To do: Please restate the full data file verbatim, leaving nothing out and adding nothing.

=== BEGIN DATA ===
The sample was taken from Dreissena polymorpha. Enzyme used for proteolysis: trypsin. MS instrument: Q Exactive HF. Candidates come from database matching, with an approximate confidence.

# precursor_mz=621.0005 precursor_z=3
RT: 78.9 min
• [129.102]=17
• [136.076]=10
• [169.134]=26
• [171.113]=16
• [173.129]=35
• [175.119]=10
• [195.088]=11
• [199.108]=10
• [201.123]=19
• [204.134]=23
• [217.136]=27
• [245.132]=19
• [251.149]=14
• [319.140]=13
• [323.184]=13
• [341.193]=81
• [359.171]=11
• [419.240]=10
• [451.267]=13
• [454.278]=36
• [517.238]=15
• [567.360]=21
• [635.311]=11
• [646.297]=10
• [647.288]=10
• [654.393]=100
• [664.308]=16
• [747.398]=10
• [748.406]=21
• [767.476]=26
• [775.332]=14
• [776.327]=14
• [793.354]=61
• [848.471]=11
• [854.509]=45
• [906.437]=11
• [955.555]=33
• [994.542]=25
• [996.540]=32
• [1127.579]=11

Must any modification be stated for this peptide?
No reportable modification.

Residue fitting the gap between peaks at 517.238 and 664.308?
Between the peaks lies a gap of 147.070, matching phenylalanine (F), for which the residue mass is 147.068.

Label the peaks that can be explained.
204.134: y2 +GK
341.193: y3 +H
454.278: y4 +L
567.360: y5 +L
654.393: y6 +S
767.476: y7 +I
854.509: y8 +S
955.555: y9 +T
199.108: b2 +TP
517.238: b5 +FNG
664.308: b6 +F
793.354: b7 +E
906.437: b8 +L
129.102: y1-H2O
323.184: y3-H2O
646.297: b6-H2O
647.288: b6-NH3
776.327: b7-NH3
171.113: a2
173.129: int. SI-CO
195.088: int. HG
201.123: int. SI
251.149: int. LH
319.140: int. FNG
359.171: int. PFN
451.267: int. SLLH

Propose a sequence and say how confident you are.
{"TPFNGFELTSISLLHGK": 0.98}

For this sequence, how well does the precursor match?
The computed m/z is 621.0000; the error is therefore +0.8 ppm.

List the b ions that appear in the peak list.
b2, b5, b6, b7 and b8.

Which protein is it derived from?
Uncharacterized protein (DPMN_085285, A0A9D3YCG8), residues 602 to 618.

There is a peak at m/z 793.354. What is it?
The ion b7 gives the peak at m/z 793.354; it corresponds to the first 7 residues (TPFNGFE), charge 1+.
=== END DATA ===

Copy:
The sample was taken from Dreissena polymorpha. Enzyme used for proteolysis: trypsin. MS instrument: Q Exactive HF. Candidates come from database matching, with an approximate confidence.

# precursor_mz=621.0005 precursor_z=3
RT: 78.9 min
• [129.102]=17
• [136.076]=10
• [169.134]=26
• [171.113]=16
• [173.129]=35
• [175.119]=10
• [195.088]=11
• [199.108]=10
• [201.123]=19
• [204.134]=23
• [217.136]=27
• [245.132]=19
• [251.149]=14
• [319.140]=13
• [323.184]=13
• [341.193]=81
• [359.171]=11
• [419.240]=10
• [451.267]=13
• [454.278]=36
• [517.238]=15
• [567.360]=21
• [635.311]=11
• [646.297]=10
• [647.288]=10
• [654.393]=100
• [664.308]=16
• [747.398]=10
• [748.406]=21
• [767.476]=26
• [775.332]=14
• [776.327]=14
• [793.354]=61
• [848.471]=11
• [854.509]=45
• [906.437]=11
• [955.555]=33
• [994.542]=25
• [996.540]=32
• [1127.579]=11

Must any modification be stated for this peptide?
No reportable modification.

Residue fitting the gap between peaks at 517.238 and 664.308?
Between the peaks lies a gap of 147.070, matching phenylalanine (F), for which the residue mass is 147.068.

Label the peaks that can be explained.
204.134: y2 +GK
341.193: y3 +H
454.278: y4 +L
567.360: y5 +L
654.393: y6 +S
767.476: y7 +I
854.509: y8 +S
955.555: y9 +T
199.108: b2 +TP
517.238: b5 +FNG
664.308: b6 +F
793.354: b7 +E
906.437: b8 +L
129.102: y1-H2O
323.184: y3-H2O
646.297: b6-H2O
647.288: b6-NH3
776.327: b7-NH3
171.113: a2
173.129: int. SI-CO
195.088: int. HG
201.123: int. SI
251.149: int. LH
319.140: int. FNG
359.171: int. PFN
451.267: int. SLLH

Propose a sequence and say how confident you are.
{"TPFNGFELTSISLLHGK": 0.98}

For this sequence, how well does the precursor match?
The computed m/z is 621.0000; the error is therefore +0.8 ppm.

List the b ions that appear in the peak list.
b2, b5, b6, b7 and b8.

Which protein is it derived from?
Uncharacterized protein (DPMN_085285, A0A9D3YCG8), residues 602 to 618.

There is a peak at m/z 793.354. What is it?
The ion b7 gives the peak at m/z 793.354; it corresponds to the first 7 residues (TPFNGFE), charge 1+.